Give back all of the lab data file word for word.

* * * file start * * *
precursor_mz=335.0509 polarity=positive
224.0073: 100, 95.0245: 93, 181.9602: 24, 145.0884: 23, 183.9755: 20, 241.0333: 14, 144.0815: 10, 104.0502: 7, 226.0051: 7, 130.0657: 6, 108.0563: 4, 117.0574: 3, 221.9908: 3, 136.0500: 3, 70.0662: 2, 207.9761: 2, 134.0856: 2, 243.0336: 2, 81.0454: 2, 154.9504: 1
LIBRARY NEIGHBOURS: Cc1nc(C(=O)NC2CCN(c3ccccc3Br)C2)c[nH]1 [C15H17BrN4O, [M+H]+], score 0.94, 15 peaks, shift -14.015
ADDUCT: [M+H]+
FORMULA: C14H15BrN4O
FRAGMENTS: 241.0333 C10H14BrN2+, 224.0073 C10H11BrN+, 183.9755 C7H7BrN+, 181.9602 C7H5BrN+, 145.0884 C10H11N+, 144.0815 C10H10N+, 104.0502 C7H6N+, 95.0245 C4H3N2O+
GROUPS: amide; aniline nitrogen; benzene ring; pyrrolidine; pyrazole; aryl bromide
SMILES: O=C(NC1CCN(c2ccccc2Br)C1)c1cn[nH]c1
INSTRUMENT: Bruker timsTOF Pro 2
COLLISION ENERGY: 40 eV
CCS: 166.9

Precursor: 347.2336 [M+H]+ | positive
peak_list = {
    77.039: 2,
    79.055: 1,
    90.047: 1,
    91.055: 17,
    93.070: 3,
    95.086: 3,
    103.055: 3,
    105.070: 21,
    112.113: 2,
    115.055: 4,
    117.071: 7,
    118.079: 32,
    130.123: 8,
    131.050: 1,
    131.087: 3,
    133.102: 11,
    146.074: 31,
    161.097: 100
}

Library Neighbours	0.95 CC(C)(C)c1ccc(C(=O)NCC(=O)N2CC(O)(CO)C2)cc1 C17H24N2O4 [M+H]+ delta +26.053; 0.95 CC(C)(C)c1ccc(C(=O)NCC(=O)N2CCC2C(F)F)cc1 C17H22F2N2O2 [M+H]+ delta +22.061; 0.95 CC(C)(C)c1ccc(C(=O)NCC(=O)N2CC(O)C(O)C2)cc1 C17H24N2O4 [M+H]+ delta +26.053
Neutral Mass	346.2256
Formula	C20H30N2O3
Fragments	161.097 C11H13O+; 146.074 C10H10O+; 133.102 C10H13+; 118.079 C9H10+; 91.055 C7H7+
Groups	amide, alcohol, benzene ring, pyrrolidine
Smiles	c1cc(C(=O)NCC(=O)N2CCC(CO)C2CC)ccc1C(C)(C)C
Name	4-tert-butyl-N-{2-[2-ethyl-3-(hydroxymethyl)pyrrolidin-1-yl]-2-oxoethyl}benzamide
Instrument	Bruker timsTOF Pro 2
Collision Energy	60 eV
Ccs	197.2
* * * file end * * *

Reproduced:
precursor_mz=335.0509 polarity=positive
224.0073: 100, 95.0245: 93, 181.9602: 24, 145.0884: 23, 183.9755: 20, 241.0333: 14, 144.0815: 10, 104.0502: 7, 226.0051: 7, 130.0657: 6, 108.0563: 4, 117.0574: 3, 221.9908: 3, 136.0500: 3, 70.0662: 2, 207.9761: 2, 134.0856: 2, 243.0336: 2, 81.0454: 2, 154.9504: 1
LIBRARY NEIGHBOURS: Cc1nc(C(=O)NC2CCN(c3ccccc3Br)C2)c[nH]1 [C15H17BrN4O, [M+H]+], score 0.94, 15 peaks, shift -14.015
ADDUCT: [M+H]+
FORMULA: C14H15BrN4O
FRAGMENTS: 241.0333 C10H14BrN2+, 224.0073 C10H11BrN+, 183.9755 C7H7BrN+, 181.9602 C7H5BrN+, 145.0884 C10H11N+, 144.0815 C10H10N+, 104.0502 C7H6N+, 95.0245 C4H3N2O+
GROUPS: amide; aniline nitrogen; benzene ring; pyrrolidine; pyrazole; aryl bromide
SMILES: O=C(NC1CCN(c2ccccc2Br)C1)c1cn[nH]c1
INSTRUMENT: Bruker timsTOF Pro 2
COLLISION ENERGY: 40 eV
CCS: 166.9

Precursor: 347.2336 [M+H]+ | positive
peak_list = {
    77.039: 2,
    79.055: 1,
    90.047: 1,
    91.055: 17,
    93.070: 3,
    95.086: 3,
    103.055: 3,
    105.070: 21,
    112.113: 2,
    115.055: 4,
    117.071: 7,
    118.079: 32,
    130.123: 8,
    131.050: 1,
    131.087: 3,
    133.102: 11,
    146.074: 31,
    161.097: 100
}

Library Neighbours	0.95 CC(C)(C)c1ccc(C(=O)NCC(=O)N2CC(O)(CO)C2)cc1 C17H24N2O4 [M+H]+ delta +26.053; 0.95 CC(C)(C)c1ccc(C(=O)NCC(=O)N2CCC2C(F)F)cc1 C17H22F2N2O2 [M+H]+ delta +22.061; 0.95 CC(C)(C)c1ccc(C(=O)NCC(=O)N2CC(O)C(O)C2)cc1 C17H24N2O4 [M+H]+ delta +26.053
Neutral Mass	346.2256
Formula	C20H30N2O3
Fragments	161.097 C11H13O+; 146.074 C10H10O+; 133.102 C10H13+; 118.079 C9H10+; 91.055 C7H7+
Groups	amide, alcohol, benzene ring, pyrrolidine
Smiles	c1cc(C(=O)NCC(=O)N2CCC(CO)C2CC)ccc1C(C)(C)C
Name	4-tert-butyl-N-{2-[2-ethyl-3-(hydroxymethyl)pyrrolidin-1-yl]-2-oxoethyl}benzamide
Instrument	Bruker timsTOF Pro 2
Collision Energy	60 eV
Ccs	197.2